(DETROIT, MI) – The new $148 million lightweight metals manufacturing institute announced in February by President Obama will locate in the city of Detroit, officials from the American Lightweight Materials Manufacturing Innovation Institute (ALMMII) and the city announced.
ALMMII is a public-private partnership led by Ohio-based manufacturing technology non-profit EWI, the University of Michigan, and The Ohio State University. The initiative is part of the National Network of Manufacturing Innovation (NNMI) and is being led by the Department of Defence.
The institute, expected to open this fall, is charged with establishing a regional manufacturing ecosystem to move cutting-edge lightweight metals out of the research lab and into tomorrow’s cars, trucks, airplanes and ships for both the commercial and military sectors.
Mayor Mike Duggan said locating this new high tech hub in Detroit shows the city can compete for and win major manufacturing investments.
“To win a competitive process for a project of national significance is a major win for the city,” said Mayor Duggan, who added, “Detroiters should expect to see us win a lot more in the future.”
The ALMMII facility will be located at 1400 Rosa Parks Boulevard in Detroit. The last tenant of the 107,000 square-foot properties was Mexican Industries, which made plastic mouldings for the auto industry until filing for bankruptcy in 2001.
Mayor Duggan also said having the institute located in the city will provide significant opportunity to Detroiters, who will be able to receive training through Focus: Hope and other regional partners for the high tech manufacturing jobs that will come as a result of getting these lightweight metals into production.
“As processes are developed to use lightweight materials in manufacturing, Focus: HOPE will be right there developing job training programs to provide skilled workers who know how to use this technology,” said William F. Jones, Jr., CEO of Focus: HOPE. “That’s our forte – providing excellence in job training and preparing our students for careers with a bright future.”
Operations at ALMMII will commence with an initial staff of ten. Eventually, two-dozen employees will be based in the Detroit facility. The building will house offices, meeting rooms, training space and laboratories for developing and testing technologies for manufacturing.
With 75 member organizations including companies, universities, research institutions, and education and workforce leaders as partners, the institute is expected to contribute to economic development and positive job impact in Detroit and stretching to the five-state region of Michigan, Ohio, Indiana, Tennessee and Kentucky over the next five years. Most of these jobs will be in the metal stamping, metalworking, machining and casting industries that are dominant in the Midwest region.
Beyond its R&D efforts, the institute aims to help educate the next generation of manufacturing’s technical workforce. ALMMII will engage workforce partners from across the region to strengthen education and training pathways to high quality jobs in all transportation manufacturing sectors, including the automobile, aircraft, heavy truck, ship, rail and defence industries. The White House has referred to the institute as a “teaching factory.”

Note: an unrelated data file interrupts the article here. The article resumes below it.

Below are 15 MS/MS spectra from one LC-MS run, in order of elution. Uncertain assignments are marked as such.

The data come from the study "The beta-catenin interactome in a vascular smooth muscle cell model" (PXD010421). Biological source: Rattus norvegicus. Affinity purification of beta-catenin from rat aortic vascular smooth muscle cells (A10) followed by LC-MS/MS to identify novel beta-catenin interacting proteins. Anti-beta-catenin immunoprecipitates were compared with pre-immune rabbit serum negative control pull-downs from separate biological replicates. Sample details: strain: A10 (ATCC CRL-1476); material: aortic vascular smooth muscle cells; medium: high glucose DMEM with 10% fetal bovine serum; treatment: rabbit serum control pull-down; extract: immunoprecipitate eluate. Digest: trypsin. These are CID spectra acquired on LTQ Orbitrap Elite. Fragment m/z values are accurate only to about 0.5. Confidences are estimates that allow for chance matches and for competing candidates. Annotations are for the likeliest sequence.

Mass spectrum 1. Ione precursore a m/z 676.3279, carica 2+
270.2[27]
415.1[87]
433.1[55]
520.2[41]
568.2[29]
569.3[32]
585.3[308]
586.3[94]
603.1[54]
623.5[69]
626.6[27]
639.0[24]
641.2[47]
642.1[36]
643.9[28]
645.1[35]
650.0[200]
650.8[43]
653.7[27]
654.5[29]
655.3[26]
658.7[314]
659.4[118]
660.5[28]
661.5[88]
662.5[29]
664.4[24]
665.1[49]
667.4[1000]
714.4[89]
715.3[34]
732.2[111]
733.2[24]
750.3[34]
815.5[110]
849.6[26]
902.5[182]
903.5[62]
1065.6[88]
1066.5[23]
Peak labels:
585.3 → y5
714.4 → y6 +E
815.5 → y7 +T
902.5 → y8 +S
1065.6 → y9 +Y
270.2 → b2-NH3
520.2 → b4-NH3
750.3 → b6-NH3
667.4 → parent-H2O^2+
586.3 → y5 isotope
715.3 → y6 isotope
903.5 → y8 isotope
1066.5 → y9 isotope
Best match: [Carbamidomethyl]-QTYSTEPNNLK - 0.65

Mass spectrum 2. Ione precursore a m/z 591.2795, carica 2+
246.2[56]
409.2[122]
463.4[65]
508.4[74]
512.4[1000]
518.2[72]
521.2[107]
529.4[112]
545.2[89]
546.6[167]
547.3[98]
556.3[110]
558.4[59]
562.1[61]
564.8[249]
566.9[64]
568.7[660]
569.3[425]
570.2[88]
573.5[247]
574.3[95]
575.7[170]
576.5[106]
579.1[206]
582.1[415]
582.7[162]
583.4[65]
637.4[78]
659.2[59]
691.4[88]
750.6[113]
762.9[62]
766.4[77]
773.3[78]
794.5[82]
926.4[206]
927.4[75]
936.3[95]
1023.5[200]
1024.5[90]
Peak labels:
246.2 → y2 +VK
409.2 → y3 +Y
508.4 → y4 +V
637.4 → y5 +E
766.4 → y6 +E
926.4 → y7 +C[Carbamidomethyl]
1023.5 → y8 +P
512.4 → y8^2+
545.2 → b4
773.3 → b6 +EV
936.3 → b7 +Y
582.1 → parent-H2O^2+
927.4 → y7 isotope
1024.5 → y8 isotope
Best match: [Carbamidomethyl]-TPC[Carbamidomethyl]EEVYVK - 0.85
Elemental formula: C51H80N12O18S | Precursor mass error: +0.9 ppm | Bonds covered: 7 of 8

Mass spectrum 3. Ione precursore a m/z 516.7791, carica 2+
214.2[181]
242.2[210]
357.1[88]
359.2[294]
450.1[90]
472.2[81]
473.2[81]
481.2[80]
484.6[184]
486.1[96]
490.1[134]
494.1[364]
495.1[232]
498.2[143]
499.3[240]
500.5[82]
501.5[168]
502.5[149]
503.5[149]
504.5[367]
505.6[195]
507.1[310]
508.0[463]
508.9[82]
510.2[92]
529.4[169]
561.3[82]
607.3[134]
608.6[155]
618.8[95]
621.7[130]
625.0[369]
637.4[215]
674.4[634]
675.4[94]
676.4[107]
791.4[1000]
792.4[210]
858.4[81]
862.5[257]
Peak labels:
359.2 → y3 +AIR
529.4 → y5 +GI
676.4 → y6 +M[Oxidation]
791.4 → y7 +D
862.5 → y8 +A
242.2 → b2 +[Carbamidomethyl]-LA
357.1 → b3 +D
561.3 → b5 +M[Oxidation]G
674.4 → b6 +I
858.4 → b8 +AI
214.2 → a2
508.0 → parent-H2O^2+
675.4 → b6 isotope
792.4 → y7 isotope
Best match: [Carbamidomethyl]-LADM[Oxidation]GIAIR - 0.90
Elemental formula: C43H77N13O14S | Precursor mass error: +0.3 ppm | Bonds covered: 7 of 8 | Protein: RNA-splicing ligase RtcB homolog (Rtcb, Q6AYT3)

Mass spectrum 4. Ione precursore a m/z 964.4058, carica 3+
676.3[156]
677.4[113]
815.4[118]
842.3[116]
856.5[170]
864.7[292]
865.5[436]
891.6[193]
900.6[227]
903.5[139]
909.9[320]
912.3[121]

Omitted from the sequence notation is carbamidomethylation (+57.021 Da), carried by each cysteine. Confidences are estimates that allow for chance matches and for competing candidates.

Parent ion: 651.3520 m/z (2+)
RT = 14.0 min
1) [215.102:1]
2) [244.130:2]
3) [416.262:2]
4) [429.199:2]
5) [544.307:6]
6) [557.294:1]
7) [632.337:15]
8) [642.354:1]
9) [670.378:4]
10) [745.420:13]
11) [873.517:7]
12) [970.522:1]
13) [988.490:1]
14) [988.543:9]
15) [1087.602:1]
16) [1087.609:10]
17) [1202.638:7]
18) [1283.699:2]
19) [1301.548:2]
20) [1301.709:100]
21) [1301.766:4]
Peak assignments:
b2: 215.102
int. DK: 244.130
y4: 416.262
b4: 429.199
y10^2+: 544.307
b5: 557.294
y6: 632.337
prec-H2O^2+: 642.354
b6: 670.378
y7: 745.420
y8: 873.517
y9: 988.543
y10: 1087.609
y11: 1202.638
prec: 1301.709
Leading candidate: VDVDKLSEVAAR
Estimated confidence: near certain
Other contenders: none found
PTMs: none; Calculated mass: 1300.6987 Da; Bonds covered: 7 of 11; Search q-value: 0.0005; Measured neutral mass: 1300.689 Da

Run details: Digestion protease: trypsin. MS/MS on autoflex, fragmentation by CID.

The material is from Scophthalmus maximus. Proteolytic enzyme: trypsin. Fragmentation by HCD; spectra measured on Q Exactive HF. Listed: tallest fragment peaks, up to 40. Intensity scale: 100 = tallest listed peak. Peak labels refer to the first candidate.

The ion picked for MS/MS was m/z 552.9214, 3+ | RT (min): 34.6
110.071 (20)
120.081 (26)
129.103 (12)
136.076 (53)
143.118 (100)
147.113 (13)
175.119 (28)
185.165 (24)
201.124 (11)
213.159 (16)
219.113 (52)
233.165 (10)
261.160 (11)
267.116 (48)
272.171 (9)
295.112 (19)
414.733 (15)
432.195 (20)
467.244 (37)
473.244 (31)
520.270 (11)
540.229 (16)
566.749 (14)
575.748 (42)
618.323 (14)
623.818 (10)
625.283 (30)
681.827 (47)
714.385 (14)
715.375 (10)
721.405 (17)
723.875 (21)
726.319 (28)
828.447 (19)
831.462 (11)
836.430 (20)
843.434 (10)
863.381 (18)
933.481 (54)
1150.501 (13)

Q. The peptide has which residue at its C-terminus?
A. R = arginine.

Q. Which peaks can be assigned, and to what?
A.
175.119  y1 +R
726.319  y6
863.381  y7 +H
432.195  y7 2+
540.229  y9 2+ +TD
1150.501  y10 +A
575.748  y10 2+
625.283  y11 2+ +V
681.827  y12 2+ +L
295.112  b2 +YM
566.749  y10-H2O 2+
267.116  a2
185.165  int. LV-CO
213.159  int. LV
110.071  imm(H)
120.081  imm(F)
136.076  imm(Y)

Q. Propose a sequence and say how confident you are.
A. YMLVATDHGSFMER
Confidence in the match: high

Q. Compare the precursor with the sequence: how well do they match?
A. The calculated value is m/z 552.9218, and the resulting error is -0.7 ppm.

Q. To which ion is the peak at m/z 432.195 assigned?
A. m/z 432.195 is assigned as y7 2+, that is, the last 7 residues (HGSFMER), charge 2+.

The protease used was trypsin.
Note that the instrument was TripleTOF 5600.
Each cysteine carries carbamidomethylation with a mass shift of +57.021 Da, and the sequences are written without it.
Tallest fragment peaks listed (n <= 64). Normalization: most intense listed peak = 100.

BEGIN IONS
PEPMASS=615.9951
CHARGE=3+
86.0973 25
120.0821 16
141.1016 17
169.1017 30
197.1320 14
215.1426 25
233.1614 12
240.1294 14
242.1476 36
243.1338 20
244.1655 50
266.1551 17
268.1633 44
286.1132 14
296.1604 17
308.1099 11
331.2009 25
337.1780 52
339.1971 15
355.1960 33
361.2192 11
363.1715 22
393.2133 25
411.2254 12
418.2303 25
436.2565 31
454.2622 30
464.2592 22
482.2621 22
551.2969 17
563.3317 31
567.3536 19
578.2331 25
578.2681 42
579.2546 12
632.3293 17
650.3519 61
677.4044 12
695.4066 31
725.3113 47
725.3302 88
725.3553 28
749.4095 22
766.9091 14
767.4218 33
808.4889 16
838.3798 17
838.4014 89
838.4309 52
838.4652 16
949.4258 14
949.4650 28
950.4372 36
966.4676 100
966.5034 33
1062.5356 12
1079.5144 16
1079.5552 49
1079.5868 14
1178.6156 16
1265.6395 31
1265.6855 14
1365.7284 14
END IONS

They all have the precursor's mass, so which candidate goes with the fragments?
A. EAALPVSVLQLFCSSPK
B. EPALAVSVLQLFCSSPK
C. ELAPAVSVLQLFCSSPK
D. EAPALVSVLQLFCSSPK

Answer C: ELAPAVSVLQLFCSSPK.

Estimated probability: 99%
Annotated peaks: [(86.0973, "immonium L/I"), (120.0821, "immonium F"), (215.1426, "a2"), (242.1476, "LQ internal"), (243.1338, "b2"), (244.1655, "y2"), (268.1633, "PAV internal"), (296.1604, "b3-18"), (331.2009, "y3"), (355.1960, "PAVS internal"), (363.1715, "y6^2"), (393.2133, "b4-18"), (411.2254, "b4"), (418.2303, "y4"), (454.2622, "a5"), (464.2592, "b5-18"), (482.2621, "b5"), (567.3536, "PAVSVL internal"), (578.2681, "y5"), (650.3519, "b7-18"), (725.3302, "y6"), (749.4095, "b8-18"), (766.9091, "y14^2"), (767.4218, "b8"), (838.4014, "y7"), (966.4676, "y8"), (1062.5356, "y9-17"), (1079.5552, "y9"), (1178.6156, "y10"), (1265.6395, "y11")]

“Detroit’s renewed energy and revitalization efforts mesh perfectly with the goals of ALMMII, making the city an ideal spot for its headquarters. This is an exciting next step in the university’s longstanding relationship with Detroit, at a time of great importance,” said University of Michigan President Mark Schlissel. “I look forward to seeing the innovations that will come out of the institute that will transform American manufacturing.”
“ALMMII represents the first of what I hope are many innovative regional collaborations among Ohio State, Michigan, EWI, and other key regional assets,” concurred OSU’s College of Engineering Dean David B. Williams. “When it comes to advanced manufacturing, workforce development, and U.S. competitiveness, we are all on the same team.”
ALMMII’s Detroit location puts it close to key workforce partners such as Focus: HOPE, Macomb Community College, Michigan State University, Michigan Tech, and Wayne State Community College District, and Wayne State University. These entities will work closely with the institute’s workforce program on new manufacturing methods. The institute, in turn, will engage students in internships and technical work on its research projects.
The institute is one of four pilot centres of the NNMI, a Presidential initiative to boost the nation’s competitiveness. The new initiative, funded through the Lightweight and Modern Metals Manufacturing Innovation (LM3I) program, was selected through a competitive process led by the U.S. Department of Defence.
The institute will receive $70 million in federal funding over five years, matched by another $78 million from the consortium partners themselves. The funding includes $10 million from the Michigan Economic Development Corporation and an additional $10 million from the state of Ohio. The New Economy Initiative, a Detroit-based non-profit, has committed $1 million over two years for capital expenses at the headquarters.
Larry Brown, ALMMII Executive Director said, “From this very central location on the I-75 corridor, and particularly in the heart of Detroit, the institute is poised for success in serving our nation in setting the standard for world-class lightweight metals manufacturing.”